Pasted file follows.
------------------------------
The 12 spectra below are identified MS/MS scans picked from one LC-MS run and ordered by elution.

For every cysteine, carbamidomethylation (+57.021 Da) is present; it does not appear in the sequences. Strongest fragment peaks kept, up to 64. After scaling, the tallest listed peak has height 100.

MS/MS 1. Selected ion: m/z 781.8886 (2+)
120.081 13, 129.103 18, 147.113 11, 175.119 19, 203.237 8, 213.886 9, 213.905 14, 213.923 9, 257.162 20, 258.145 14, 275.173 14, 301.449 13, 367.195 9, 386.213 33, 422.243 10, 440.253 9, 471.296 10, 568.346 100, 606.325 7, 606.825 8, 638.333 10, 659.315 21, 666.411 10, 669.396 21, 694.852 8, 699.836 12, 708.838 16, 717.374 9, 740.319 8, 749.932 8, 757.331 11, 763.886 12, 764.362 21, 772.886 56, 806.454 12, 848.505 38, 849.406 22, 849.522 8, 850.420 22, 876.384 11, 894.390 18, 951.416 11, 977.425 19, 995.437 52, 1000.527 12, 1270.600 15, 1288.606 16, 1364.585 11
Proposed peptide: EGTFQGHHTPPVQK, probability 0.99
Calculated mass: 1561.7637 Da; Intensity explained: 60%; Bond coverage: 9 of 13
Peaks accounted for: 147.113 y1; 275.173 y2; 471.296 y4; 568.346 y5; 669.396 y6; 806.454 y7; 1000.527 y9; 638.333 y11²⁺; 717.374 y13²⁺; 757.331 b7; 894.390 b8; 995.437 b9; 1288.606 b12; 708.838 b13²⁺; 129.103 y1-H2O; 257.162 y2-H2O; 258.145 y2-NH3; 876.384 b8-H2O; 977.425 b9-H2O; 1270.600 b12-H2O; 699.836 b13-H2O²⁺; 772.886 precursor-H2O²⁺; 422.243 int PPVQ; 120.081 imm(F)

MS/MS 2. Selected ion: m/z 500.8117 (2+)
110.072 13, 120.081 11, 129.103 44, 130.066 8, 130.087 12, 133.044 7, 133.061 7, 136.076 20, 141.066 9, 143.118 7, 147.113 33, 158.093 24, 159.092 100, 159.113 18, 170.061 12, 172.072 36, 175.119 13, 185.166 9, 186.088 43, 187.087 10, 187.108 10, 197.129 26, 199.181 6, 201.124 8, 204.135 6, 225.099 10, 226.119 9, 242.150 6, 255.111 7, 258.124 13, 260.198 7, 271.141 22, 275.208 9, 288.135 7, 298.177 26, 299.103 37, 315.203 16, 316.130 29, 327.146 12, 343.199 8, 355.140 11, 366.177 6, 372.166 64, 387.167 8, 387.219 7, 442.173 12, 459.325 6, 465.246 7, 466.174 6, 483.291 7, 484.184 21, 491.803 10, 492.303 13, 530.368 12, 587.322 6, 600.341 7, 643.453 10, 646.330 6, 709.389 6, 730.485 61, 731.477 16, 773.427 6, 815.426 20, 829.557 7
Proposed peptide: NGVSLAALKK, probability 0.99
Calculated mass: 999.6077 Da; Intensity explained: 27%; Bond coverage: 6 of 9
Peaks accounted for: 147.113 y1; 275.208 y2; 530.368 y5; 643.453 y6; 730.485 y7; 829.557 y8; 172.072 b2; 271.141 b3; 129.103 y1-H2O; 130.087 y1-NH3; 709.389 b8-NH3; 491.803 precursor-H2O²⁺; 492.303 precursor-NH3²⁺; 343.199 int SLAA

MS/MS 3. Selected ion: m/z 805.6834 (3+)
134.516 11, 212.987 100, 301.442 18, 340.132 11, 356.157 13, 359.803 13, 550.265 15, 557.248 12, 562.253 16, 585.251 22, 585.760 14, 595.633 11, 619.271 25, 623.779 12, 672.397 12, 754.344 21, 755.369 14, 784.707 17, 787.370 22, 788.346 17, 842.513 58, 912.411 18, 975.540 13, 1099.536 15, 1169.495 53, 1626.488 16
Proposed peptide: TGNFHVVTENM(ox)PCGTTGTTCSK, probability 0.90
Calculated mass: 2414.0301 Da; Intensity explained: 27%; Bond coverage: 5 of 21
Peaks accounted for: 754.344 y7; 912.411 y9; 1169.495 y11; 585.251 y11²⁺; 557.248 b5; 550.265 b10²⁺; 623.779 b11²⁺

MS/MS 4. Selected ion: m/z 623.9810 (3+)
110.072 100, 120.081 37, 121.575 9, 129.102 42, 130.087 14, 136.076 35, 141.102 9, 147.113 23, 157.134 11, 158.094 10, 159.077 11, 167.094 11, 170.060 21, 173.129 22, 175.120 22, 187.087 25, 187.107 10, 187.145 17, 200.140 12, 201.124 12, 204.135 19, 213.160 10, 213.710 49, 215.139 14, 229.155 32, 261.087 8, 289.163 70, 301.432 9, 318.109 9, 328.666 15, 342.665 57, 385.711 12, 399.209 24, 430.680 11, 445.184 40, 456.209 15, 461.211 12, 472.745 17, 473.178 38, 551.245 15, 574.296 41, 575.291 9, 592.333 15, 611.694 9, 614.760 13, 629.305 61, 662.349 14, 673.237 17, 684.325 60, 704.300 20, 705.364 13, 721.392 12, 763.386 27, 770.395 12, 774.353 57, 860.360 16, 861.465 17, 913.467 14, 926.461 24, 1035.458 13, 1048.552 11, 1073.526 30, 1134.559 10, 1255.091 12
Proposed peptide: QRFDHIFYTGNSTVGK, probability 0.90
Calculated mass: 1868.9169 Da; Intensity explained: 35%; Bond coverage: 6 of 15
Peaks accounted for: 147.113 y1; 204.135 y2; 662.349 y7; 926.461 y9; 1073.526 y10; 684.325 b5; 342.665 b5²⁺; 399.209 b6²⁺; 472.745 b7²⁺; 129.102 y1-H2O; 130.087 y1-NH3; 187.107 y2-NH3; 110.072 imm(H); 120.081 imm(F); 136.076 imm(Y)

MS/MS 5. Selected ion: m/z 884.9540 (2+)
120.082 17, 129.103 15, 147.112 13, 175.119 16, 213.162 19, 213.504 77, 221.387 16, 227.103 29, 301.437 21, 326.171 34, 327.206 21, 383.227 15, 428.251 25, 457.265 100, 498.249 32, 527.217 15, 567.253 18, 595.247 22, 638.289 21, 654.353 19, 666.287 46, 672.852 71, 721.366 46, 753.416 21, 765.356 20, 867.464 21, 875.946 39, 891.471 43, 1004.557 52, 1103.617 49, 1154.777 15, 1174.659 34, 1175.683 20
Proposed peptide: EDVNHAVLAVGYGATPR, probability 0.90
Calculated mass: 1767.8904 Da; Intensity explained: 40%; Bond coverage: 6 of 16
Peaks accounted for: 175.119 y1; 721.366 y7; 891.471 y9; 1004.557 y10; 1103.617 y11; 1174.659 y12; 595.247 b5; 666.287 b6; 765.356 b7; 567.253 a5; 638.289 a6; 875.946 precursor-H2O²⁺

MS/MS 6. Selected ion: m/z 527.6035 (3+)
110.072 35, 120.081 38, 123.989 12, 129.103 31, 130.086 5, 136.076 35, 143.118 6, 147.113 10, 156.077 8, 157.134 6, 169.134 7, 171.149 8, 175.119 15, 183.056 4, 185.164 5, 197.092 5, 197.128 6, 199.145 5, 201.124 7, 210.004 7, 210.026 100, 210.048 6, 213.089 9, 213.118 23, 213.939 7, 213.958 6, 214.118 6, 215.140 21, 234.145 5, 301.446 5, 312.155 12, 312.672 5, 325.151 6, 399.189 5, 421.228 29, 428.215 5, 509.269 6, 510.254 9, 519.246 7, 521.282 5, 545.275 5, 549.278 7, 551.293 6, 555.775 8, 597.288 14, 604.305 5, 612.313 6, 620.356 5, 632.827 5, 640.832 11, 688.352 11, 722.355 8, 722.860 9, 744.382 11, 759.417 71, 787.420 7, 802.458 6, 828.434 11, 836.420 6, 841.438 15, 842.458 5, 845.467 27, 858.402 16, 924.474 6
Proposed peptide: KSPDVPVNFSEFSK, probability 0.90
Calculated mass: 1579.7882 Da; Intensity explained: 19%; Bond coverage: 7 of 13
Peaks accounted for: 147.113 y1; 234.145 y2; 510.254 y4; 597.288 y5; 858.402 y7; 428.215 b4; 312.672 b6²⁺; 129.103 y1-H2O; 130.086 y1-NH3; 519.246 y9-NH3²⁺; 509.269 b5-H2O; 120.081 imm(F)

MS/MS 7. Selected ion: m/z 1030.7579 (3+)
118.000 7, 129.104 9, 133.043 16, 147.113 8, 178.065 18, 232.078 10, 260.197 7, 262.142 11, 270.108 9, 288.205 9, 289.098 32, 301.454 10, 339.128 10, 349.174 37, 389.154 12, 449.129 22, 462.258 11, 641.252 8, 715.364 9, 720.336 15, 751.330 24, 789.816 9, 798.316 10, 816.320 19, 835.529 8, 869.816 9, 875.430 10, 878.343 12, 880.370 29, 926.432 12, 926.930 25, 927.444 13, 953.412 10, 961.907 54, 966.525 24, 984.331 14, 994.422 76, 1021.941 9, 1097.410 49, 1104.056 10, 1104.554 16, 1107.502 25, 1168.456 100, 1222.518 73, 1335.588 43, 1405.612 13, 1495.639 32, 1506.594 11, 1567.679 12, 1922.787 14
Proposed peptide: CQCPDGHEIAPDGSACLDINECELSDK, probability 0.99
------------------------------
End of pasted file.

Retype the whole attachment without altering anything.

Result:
The 12 spectra below are identified MS/MS scans picked from one LC-MS run and ordered by elution.

For every cysteine, carbamidomethylation (+57.021 Da) is present; it does not appear in the sequences. Strongest fragment peaks kept, up to 64. After scaling, the tallest listed peak has height 100.

MS/MS 1. Selected ion: m/z 781.8886 (2+)
120.081 13, 129.103 18, 147.113 11, 175.119 19, 203.237 8, 213.886 9, 213.905 14, 213.923 9, 257.162 20, 258.145 14, 275.173 14, 301.449 13, 367.195 9, 386.213 33, 422.243 10, 440.253 9, 471.296 10, 568.346 100, 606.325 7, 606.825 8, 638.333 10, 659.315 21, 666.411 10, 669.396 21, 694.852 8, 699.836 12, 708.838 16, 717.374 9, 740.319 8, 749.932 8, 757.331 11, 763.886 12, 764.362 21, 772.886 56, 806.454 12, 848.505 38, 849.406 22, 849.522 8, 850.420 22, 876.384 11, 894.390 18, 951.416 11, 977.425 19, 995.437 52, 1000.527 12, 1270.600 15, 1288.606 16, 1364.585 11
Proposed peptide: EGTFQGHHTPPVQK, probability 0.99
Calculated mass: 1561.7637 Da; Intensity explained: 60%; Bond coverage: 9 of 13
Peaks accounted for: 147.113 y1; 275.173 y2; 471.296 y4; 568.346 y5; 669.396 y6; 806.454 y7; 1000.527 y9; 638.333 y11²⁺; 717.374 y13²⁺; 757.331 b7; 894.390 b8; 995.437 b9; 1288.606 b12; 708.838 b13²⁺; 129.103 y1-H2O; 257.162 y2-H2O; 258.145 y2-NH3; 876.384 b8-H2O; 977.425 b9-H2O; 1270.600 b12-H2O; 699.836 b13-H2O²⁺; 772.886 precursor-H2O²⁺; 422.243 int PPVQ; 120.081 imm(F)

MS/MS 2. Selected ion: m/z 500.8117 (2+)
110.072 13, 120.081 11, 129.103 44, 130.066 8, 130.087 12, 133.044 7, 133.061 7, 136.076 20, 141.066 9, 143.118 7, 147.113 33, 158.093 24, 159.092 100, 159.113 18, 170.061 12, 172.072 36, 175.119 13, 185.166 9, 186.088 43, 187.087 10, 187.108 10, 197.129 26, 199.181 6, 201.124 8, 204.135 6, 225.099 10, 226.119 9, 242.150 6, 255.111 7, 258.124 13, 260.198 7, 271.141 22, 275.208 9, 288.135 7, 298.177 26, 299.103 37, 315.203 16, 316.130 29, 327.146 12, 343.199 8, 355.140 11, 366.177 6, 372.166 64, 387.167 8, 387.219 7, 442.173 12, 459.325 6, 465.246 7, 466.174 6, 483.291 7, 484.184 21, 491.803 10, 492.303 13, 530.368 12, 587.322 6, 600.341 7, 643.453 10, 646.330 6, 709.389 6, 730.485 61, 731.477 16, 773.427 6, 815.426 20, 829.557 7
Proposed peptide: NGVSLAALKK, probability 0.99
Calculated mass: 999.6077 Da; Intensity explained: 27%; Bond coverage: 6 of 9
Peaks accounted for: 147.113 y1; 275.208 y2; 530.368 y5; 643.453 y6; 730.485 y7; 829.557 y8; 172.072 b2; 271.141 b3; 129.103 y1-H2O; 130.087 y1-NH3; 709.389 b8-NH3; 491.803 precursor-H2O²⁺; 492.303 precursor-NH3²⁺; 343.199 int SLAA

MS/MS 3. Selected ion: m/z 805.6834 (3+)
134.516 11, 212.987 100, 301.442 18, 340.132 11, 356.157 13, 359.803 13, 550.265 15, 557.248 12, 562.253 16, 585.251 22, 585.760 14, 595.633 11, 619.271 25, 623.779 12, 672.397 12, 754.344 21, 755.369 14, 784.707 17, 787.370 22, 788.346 17, 842.513 58, 912.411 18, 975.540 13, 1099.536 15, 1169.495 53, 1626.488 16
Proposed peptide: TGNFHVVTENM(ox)PCGTTGTTCSK, probability 0.90
Calculated mass: 2414.0301 Da; Intensity explained: 27%; Bond coverage: 5 of 21
Peaks accounted for: 754.344 y7; 912.411 y9; 1169.495 y11; 585.251 y11²⁺; 557.248 b5; 550.265 b10²⁺; 623.779 b11²⁺

MS/MS 4. Selected ion: m/z 623.9810 (3+)
110.072 100, 120.081 37, 121.575 9, 129.102 42, 130.087 14, 136.076 35, 141.102 9, 147.113 23, 157.134 11, 158.094 10, 159.077 11, 167.094 11, 170.060 21, 173.129 22, 175.120 22, 187.087 25, 187.107 10, 187.145 17, 200.140 12, 201.124 12, 204.135 19, 213.160 10, 213.710 49, 215.139 14, 229.155 32, 261.087 8, 289.163 70, 301.432 9, 318.109 9, 328.666 15, 342.665 57, 385.711 12, 399.209 24, 430.680 11, 445.184 40, 456.209 15, 461.211 12, 472.745 17, 473.178 38, 551.245 15, 574.296 41, 575.291 9, 592.333 15, 611.694 9, 614.760 13, 629.305 61, 662.349 14, 673.237 17, 684.325 60, 704.300 20, 705.364 13, 721.392 12, 763.386 27, 770.395 12, 774.353 57, 860.360 16, 861.465 17, 913.467 14, 926.461 24, 1035.458 13, 1048.552 11, 1073.526 30, 1134.559 10, 1255.091 12
Proposed peptide: QRFDHIFYTGNSTVGK, probability 0.90
Calculated mass: 1868.9169 Da; Intensity explained: 35%; Bond coverage: 6 of 15
Peaks accounted for: 147.113 y1; 204.135 y2; 662.349 y7; 926.461 y9; 1073.526 y10; 684.325 b5; 342.665 b5²⁺; 399.209 b6²⁺; 472.745 b7²⁺; 129.102 y1-H2O; 130.087 y1-NH3; 187.107 y2-NH3; 110.072 imm(H); 120.081 imm(F); 136.076 imm(Y)

MS/MS 5. Selected ion: m/z 884.9540 (2+)
120.082 17, 129.103 15, 147.112 13, 175.119 16, 213.162 19, 213.504 77, 221.387 16, 227.103 29, 301.437 21, 326.171 34, 327.206 21, 383.227 15, 428.251 25, 457.265 100, 498.249 32, 527.217 15, 567.253 18, 595.247 22, 638.289 21, 654.353 19, 666.287 46, 672.852 71, 721.366 46, 753.416 21, 765.356 20, 867.464 21, 875.946 39, 891.471 43, 1004.557 52, 1103.617 49, 1154.777 15, 1174.659 34, 1175.683 20
Proposed peptide: EDVNHAVLAVGYGATPR, probability 0.90
Calculated mass: 1767.8904 Da; Intensity explained: 40%; Bond coverage: 6 of 16
Peaks accounted for: 175.119 y1; 721.366 y7; 891.471 y9; 1004.557 y10; 1103.617 y11; 1174.659 y12; 595.247 b5; 666.287 b6; 765.356 b7; 567.253 a5; 638.289 a6; 875.946 precursor-H2O²⁺

MS/MS 6. Selected ion: m/z 527.6035 (3+)
110.072 35, 120.081 38, 123.989 12, 129.103 31, 130.086 5, 136.076 35, 143.118 6, 147.113 10, 156.077 8, 157.134 6, 169.134 7, 171.149 8, 175.119 15, 183.056 4, 185.164 5, 197.092 5, 197.128 6, 199.145 5, 201.124 7, 210.004 7, 210.026 100, 210.048 6, 213.089 9, 213.118 23, 213.939 7, 213.958 6, 214.118 6, 215.140 21, 234.145 5, 301.446 5, 312.155 12, 312.672 5, 325.151 6, 399.189 5, 421.228 29, 428.215 5, 509.269 6, 510.254 9, 519.246 7, 521.282 5, 545.275 5, 549.278 7, 551.293 6, 555.775 8, 597.288 14, 604.305 5, 612.313 6, 620.356 5, 632.827 5, 640.832 11, 688.352 11, 722.355 8, 722.860 9, 744.382 11, 759.417 71, 787.420 7, 802.458 6, 828.434 11, 836.420 6, 841.438 15, 842.458 5, 845.467 27, 858.402 16, 924.474 6
Proposed peptide: KSPDVPVNFSEFSK, probability 0.90
Calculated mass: 1579.7882 Da; Intensity explained: 19%; Bond coverage: 7 of 13
Peaks accounted for: 147.113 y1; 234.145 y2; 510.254 y4; 597.288 y5; 858.402 y7; 428.215 b4; 312.672 b6²⁺; 129.103 y1-H2O; 130.086 y1-NH3; 519.246 y9-NH3²⁺; 509.269 b5-H2O; 120.081 imm(F)

MS/MS 7. Selected ion: m/z 1030.7579 (3+)
118.000 7, 129.104 9, 133.043 16, 147.113 8, 178.065 18, 232.078 10, 260.197 7, 262.142 11, 270.108 9, 288.205 9, 289.098 32, 301.454 10, 339.128 10, 349.174 37, 389.154 12, 449.129 22, 462.258 11, 641.252 8, 715.364 9, 720.336 15, 751.330 24, 789.816 9, 798.316 10, 816.320 19, 835.529 8, 869.816 9, 875.430 10, 878.343 12, 880.370 29, 926.432 12, 926.930 25, 927.444 13, 953.412 10, 961.907 54, 966.525 24, 984.331 14, 994.422 76, 1021.941 9, 1097.410 49, 1104.056 10, 1104.554 16, 1107.502 25, 1168.456 100, 1222.518 73, 1335.588 43, 1405.612 13, 1495.639 32, 1506.594 11, 1567.679 12, 1922.787 14
Proposed peptide: CQCPDGHEIAPDGSACLDINECELSDK, probability 0.99